My son was practically crowing in the doctor’s office.
Caleb is officially over six feet tall.
I wasn’t celebrating with him. In fact, I wasn’t even believing the very clear data that I had just witnessed with my own eyes.
When the nurse left, I said, “Maybe we should have her re-measure you. I just don’t think you’ve grown that much. Six feet and half an inch seems off to me.”
“Mom, she measures people all day,” he said. “I think she knows how to do her job.”
“Hmmm,” I said. “It’s just that your hair is poofy today. Maybe that’s it.”
I wasn’t at my best. Why wouldn’t I let my kid be his actual height?
There was just something about my son crossing over from the five-footers to the six-footers that made my brain short-circuit a bit.
When Caleb was four-years-old, his sister started kindergarten. He was very used to going everywhere Caroline went, so the first day that I pulled up to the primary school, he unbuckled his seatbelt to hop out with her. He was pretty devastated that she would go to school without him. Then, things changed some more when our pool closed for the summer. Later that month, when I said that the leaves would be changing soon, he burst out in tears. I’ll never forget him wailing from the back seat, “No more change. It’s all too much.”
No more change.
Our ninety-year-old neighbor died recently and his widow quickly moved to be near her children in another state. I have no doubt that this was the best decision for her, but I miss them both. Last week, there were people lined up on our neighbors’ front porch, waiting for an estate sale to start. I had no desire to go over there, but I had strong, irrational feelings about strangers going through my neighbors’ belongings.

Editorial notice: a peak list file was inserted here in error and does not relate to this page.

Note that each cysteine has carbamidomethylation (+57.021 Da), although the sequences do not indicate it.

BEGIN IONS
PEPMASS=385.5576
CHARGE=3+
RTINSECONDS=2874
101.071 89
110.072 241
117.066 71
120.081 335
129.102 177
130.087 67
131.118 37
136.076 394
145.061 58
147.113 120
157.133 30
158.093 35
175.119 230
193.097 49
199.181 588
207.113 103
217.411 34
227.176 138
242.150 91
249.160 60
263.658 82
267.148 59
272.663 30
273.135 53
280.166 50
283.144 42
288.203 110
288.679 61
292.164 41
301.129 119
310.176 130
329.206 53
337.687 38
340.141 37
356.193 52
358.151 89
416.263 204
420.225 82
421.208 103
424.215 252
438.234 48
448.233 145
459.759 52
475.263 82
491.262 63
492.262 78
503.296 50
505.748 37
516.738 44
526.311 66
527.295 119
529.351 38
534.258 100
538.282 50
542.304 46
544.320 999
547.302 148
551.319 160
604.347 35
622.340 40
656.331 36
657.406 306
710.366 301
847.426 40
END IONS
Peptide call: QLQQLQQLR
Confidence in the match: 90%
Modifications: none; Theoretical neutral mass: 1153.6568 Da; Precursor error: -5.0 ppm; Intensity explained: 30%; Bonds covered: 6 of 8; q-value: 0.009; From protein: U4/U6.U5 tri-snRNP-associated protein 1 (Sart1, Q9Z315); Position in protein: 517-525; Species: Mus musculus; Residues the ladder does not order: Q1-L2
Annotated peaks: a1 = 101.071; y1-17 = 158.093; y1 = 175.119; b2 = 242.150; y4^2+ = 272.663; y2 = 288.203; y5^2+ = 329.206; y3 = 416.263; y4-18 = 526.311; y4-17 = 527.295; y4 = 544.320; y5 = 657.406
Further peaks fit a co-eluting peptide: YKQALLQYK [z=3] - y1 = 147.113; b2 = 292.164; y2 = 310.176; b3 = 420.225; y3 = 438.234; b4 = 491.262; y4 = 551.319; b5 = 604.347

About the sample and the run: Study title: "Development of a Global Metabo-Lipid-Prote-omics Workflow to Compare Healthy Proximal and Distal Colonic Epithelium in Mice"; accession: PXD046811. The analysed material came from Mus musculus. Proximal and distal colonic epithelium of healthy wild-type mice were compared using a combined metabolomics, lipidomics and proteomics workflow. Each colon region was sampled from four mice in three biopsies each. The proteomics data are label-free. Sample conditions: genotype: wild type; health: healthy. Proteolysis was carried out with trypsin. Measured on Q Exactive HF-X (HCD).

Each time I saw someone walking to their car with an item, I desperately wanted to smack it out of their hands. I imagined saying, “Put back Miss Mary’s serving platter this instant!”
Of course, my heart hurting isn’t about the serving platter or about Caleb growing an inch. It’s about change and my inability to stop time. It is very inconvenient to not be the boss of everything.
This past week, I attended college orientation with that same girl that bolted out of the car for kindergarten. New student orientation was a very impressive event, but the speakers did seem to harp on the importance of parents releasing their children. I felt like the deans were talking directly to me when they stressed the importance of encouraging our children to unpack not only physically, but also mentally. “We get it, geez,” I thought. The fact that I was taking their practical advice very personally means that I most definitely do not get it and will absolutely struggle to release my child.
Change is hard; even positive change, like growing an inch or going off to college, can knock us off balance.
Just because something is right and good doesn’t mean that it’s easy to get on board with it. Things can be exactly right and still sting a little.
Our family sometimes goes whole seasons with things seeming about the same. Then suddenly, I look around and neighbors leave; daughters go to college; sons grow tall.